Gorham Kiwanis
Gorham, ME
1961-Mid 1970's

According to 1971 Ski Maine Promotion and First Tracks, this small ski area with a 500 foot rope tow opened in during the late 1950's and closed during the early to middle 1970's. The area was run by the Kiwanis.

Several NELSAP readers remember this area:

Bill Stevens: Also the Westbrook High School Ski Club did Ski Patrol duties and groomed a slope in Gorham with a short rope tow powered by an old Ford engine, which we also had to maintain and keep running. We side-stepped the trails for grooming. This was in 1956 or 1957.

Kim Lisa Kreiton: We lived in Gorham, so we took lessons at the Kiwanis hill there.  I clearly remember the technique required for riding the rope tow to the top of the hill: poles looped by their straps around your left wrist (you rode to the left of the rope), mittens allowing the tow rope to run loosely through your hands, skis pointed in the right direction, slowly tighten your grip until the rope suddenly grabbed you and pulled you up to the top.  I remember picturing how horrible it would be if your mittens got stuck or poles got mixed up and you might be pulled into the gears or motor!  Probably a not-completely unrealistic fear!  Our instructor was a "Neal", of the local funeral parlor family, and son of a school secretary, Mrs. Neal.   My childhood best friend, Heidi Luce, broke her leg attempting the "Expert" side of the trail when we were in about 3rd or 4th grade.  I remember arriving one day after a large snowfall, and the grown-ups hadn't "groomed" the trails yet.  So we helped side-step all the way up and down the Beginner side.  It seemed to take forever and my legs ached so much from the awkward sideways motion.

Now that I have two little girls, I am looking around for a similar tiny mountain that will be just right for them to learn on, and that they can master and feel as if they "own", just as I did the Kiwanis Hill, and Burnt Meadow Mtn.

"Flattop36": A small ski area in Gorham was called Kiwanis Ski slope, it was on Water street which ran off Main street in Gorham Maine.  It had a rope tow with two sides, one for beginners and the other side for experts.  It also had night skiing which was maybe the first in this area.  They had a little club house with tables and chairs and a little heater inside.  Also they served hot dogs, chips and soda which you got yourself.  Now, this all happened around the 60's and I'm not sure when it first opened or when it closed, but maybe late 70's.  It was a great place to go, for I could walk to the slope from my house on Elm street.  I think the season pass was 20.00 or 25.00.  It sure brings back great memories for me, because that is where I learn to Ski.  I remember a Mr. Graffin ran the food stand.

Bill VanVoorhis: As a kid, I skied at the Gorham Kiwanis Ski Tow .I was lucky to live about 1 mile from the hill. My dad and some other resourceful fathers from our neighborhood brushed out a trail from our backyard to the base lodge at the ski slope!

This trail required great skill to negotiate as you went down a steep hill "the field", through a narrow opening in the trees,1/2 mile downhill ,over a wooden plank 4 ft wide bridge over "Tannery Brook", later to be found to contain all kinds of nasty "ninja turtle "type goooo. From this point on it was 1/2 mile UPHILL to the lodge and freedom.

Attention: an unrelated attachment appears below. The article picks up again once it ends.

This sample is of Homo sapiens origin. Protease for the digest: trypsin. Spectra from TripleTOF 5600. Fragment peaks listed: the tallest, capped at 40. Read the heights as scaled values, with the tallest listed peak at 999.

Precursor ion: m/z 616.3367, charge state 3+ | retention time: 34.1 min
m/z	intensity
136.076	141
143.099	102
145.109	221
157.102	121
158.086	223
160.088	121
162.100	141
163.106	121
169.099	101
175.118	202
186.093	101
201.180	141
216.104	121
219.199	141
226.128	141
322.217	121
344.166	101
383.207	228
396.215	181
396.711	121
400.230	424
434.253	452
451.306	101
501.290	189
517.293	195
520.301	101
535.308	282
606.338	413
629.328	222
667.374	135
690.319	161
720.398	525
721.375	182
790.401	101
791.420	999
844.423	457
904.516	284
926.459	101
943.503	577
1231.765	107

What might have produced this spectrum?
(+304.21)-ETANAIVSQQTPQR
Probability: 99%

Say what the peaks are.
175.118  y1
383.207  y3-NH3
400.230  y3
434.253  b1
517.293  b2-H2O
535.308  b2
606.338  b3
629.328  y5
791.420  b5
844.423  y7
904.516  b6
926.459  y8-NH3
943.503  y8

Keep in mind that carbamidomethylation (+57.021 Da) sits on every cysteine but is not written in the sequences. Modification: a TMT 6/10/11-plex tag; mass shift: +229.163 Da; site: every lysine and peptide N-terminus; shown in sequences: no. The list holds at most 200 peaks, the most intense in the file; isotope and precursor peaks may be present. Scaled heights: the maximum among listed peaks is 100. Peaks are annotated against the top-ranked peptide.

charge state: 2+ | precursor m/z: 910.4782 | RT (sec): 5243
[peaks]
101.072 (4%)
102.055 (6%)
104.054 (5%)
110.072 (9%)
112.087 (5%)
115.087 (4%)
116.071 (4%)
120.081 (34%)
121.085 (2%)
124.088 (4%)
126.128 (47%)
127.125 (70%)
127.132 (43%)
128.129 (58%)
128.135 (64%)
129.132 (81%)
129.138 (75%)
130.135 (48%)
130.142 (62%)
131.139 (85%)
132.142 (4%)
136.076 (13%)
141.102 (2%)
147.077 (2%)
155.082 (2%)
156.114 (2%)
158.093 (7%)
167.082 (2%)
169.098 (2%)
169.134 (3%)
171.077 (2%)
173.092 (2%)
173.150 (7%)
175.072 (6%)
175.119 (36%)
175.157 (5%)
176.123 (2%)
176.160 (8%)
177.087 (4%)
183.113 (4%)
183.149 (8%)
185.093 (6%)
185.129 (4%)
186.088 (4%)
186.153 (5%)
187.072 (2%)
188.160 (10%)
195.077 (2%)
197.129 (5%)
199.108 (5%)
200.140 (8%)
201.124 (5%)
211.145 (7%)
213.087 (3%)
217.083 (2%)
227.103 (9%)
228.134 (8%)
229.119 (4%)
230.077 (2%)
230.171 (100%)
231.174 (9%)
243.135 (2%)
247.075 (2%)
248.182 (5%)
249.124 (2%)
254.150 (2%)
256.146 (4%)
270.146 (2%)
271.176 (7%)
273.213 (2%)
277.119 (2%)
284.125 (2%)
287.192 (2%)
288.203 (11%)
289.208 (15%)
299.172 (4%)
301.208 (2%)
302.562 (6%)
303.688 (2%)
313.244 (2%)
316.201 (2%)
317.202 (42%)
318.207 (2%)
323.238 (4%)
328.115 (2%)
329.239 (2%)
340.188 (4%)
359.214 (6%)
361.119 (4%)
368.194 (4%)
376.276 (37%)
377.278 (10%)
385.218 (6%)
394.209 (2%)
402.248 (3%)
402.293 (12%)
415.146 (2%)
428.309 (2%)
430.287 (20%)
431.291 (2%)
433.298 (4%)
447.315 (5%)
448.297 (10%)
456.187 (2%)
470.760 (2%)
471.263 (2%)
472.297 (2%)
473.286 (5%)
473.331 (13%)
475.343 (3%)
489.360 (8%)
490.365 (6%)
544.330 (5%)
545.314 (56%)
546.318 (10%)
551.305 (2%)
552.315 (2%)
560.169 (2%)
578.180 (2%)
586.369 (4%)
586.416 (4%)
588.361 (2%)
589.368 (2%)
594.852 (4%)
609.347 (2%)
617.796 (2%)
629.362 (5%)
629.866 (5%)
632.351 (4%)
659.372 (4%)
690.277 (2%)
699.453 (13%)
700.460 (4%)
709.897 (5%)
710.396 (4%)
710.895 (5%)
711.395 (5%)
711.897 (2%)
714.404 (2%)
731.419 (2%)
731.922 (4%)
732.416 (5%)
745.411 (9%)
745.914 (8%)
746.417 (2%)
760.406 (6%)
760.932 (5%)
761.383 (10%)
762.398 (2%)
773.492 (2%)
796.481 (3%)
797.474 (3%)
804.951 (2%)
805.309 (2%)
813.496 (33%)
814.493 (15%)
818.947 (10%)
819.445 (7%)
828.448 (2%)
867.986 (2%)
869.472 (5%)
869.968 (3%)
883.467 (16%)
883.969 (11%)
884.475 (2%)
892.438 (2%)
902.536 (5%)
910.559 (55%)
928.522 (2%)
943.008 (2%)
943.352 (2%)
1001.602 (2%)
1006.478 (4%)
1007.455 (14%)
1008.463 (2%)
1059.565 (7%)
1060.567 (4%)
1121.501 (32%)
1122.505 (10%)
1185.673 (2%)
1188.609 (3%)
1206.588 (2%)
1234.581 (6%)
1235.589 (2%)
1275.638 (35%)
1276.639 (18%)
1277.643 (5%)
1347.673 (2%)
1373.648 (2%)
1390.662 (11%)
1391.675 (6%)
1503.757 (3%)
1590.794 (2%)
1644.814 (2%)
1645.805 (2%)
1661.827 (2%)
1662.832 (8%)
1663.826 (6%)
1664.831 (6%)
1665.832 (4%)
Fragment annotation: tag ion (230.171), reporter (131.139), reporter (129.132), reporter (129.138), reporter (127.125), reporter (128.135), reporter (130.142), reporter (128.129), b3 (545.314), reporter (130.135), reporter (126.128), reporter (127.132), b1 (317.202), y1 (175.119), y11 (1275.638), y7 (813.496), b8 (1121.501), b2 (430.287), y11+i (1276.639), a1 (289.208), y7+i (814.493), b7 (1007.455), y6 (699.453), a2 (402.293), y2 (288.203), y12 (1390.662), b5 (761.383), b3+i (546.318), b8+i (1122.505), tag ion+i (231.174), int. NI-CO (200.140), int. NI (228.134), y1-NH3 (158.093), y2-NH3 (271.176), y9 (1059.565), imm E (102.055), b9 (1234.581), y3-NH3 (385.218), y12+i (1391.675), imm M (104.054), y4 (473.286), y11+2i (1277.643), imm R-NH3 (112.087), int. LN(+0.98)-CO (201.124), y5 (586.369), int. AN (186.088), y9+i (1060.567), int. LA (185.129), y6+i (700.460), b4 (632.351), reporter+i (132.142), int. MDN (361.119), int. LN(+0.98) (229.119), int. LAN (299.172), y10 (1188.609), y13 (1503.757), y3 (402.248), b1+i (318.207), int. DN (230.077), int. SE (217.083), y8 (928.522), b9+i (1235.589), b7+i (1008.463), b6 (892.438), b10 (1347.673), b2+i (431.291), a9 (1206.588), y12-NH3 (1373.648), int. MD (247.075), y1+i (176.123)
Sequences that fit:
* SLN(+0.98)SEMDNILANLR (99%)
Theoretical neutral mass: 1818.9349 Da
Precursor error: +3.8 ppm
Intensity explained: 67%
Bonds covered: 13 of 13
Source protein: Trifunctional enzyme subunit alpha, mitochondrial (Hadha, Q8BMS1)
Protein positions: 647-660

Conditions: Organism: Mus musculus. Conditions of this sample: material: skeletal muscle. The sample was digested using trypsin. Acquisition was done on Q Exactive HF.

If you were a skilled enough skier, could maneuver a narrow goat path in the tuck position, didn't catch a ski on a broken stump, didn't go off the bridge into the gooo, had a flashlight for night trips and there were no slowpokes ahead, then you would arrive at the base of the rope tow at 0800 Saturday morning to watch Johnnie Files squirt the ether to the old John Deere tractor that ran the rope.

If you failed any of the above criteria ,ie. "wiped out", you "herringboned" the 1/2 mile uphill in which the lights came on at night on Friday and Saturday night as well as all school vacation weeks.

The base lodge served hot dogs, cocoa, soda etc. Townspeople drove to the area at the end of Water Street.

Season passes were available, day tickets were cheap....a $5 dollar bill would buy ticket ,hot dog soda chips m+m's and a hot cocoa at quitting time to fortify for the blinding schuss through the Black Forest after dark.

My son is 13 now, he and I are season pass holders at Shawnee Peak, 30 minutes away, which is great for us, but he will never feel the thrill of making the Tannery Brook bridge at warp speed, with maple branches leaving scars on your face, or the endless, no countless runs down the only two slopes in town, the main slope or the death defying ''EXPERT SLOPE" day after day, right in your own back yard!

My hats off to all the builders and operators of all the lost smalltown ski areas ,who took all their spare time to tie our boots, fix our bindings, mend our wounds, call our moms to come get us when we hurt, ignore us when we built 10 ft high jumps, only to break K2's in pieces in hopes the warranty would replace them, (which they usually did)

Also hats off to our parents for trusting us as we screamed across the fields into that tiny opening in the pines for another long day of learning at the ANYTOWN ROPETOW USA!!!!

That's all I have on this one, anybody have anything else to add?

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